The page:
"The “job killers” list, compiled every year but one since 1997, draws attention to legislation the Chamber of Commerce insists will most threaten job creation and economic growth. “The CalChamber policy staff is very judicious about the difference between legislation that merits opposition and a job killer,” stated an overview document published earlier this year."


Weekend of violence leaves five dead in Stockton 


From the Stockton Record's JOE GOLDEEN: "Five people were killed as the result of gun violence in Stockton in the span of less than 52 hours while a young woman clings to life in an area hospital, leaving families devastated, homicide detectives working overtime and the public demanding answers."


“We’ve had five people shot and killed, and that is just unacceptable. We need to get these cowards with guns off the streets,” Stockton Police Department spokesman Officer Joe Silva said at the scene of the latest homicide in the city’s southeast corner."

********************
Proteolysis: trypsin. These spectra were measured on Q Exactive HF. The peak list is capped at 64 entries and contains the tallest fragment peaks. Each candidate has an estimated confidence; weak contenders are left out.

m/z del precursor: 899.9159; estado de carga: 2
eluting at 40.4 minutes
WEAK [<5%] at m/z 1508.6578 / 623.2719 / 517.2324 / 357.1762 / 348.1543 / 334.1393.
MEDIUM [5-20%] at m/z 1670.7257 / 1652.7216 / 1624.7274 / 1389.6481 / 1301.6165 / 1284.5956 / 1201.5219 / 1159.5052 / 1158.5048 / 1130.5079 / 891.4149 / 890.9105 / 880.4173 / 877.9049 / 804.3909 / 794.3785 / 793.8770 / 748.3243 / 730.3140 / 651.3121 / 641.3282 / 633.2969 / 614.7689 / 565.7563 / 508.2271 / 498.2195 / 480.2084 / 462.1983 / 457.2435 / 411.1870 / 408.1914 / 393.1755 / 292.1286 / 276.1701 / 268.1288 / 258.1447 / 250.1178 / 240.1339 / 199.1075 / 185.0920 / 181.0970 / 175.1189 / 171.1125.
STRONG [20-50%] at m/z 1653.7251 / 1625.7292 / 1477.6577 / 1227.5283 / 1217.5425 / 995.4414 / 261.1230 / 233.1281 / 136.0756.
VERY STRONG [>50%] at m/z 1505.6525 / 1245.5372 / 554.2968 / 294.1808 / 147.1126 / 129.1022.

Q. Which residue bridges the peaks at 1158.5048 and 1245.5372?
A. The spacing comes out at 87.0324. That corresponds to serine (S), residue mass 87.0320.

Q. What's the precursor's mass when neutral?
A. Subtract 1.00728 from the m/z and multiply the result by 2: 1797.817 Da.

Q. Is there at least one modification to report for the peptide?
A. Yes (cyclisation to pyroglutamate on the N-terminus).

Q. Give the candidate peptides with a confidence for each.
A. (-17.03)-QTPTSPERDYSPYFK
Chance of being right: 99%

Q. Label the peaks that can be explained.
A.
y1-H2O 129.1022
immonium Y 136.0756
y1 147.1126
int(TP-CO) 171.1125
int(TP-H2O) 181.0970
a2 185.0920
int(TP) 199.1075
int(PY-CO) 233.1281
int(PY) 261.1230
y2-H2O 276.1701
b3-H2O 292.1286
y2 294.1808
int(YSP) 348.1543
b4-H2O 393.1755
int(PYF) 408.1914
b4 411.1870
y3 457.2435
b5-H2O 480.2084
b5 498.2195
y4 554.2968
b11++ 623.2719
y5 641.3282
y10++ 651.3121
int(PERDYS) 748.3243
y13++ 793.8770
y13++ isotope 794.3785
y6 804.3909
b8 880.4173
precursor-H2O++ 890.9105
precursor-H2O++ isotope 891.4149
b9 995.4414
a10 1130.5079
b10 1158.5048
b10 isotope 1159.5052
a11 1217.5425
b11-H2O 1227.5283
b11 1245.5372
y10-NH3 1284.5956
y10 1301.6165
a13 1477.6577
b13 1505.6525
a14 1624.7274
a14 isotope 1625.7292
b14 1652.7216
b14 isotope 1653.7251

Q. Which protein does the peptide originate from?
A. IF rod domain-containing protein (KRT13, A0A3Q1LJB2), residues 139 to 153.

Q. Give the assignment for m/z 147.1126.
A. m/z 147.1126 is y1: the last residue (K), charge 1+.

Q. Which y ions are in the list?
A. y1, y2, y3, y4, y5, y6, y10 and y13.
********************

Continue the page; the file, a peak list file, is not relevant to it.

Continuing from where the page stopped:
"Silva said early indications are that none of the three homicide incidents, starting with the midnight Friday morning slaying of three teenagers on the 2300 block of Finland Avenue in east Stockton, are connected."


Sen. Sanders draws enthusiastic crowd to Fort Mason in San Francisco


The Chronicle's CAROLYN SAID/JOE GAROFOLI: "Thousands of people packed a Bernie Sanders rally in San Francisco’s Fort Mason on a sunny Sunday afternoon as the independent senator from Vermont continued his campaign for U.S. president as a Democrat with a fiery populist speech, vowing to turn his progressive agenda into reality."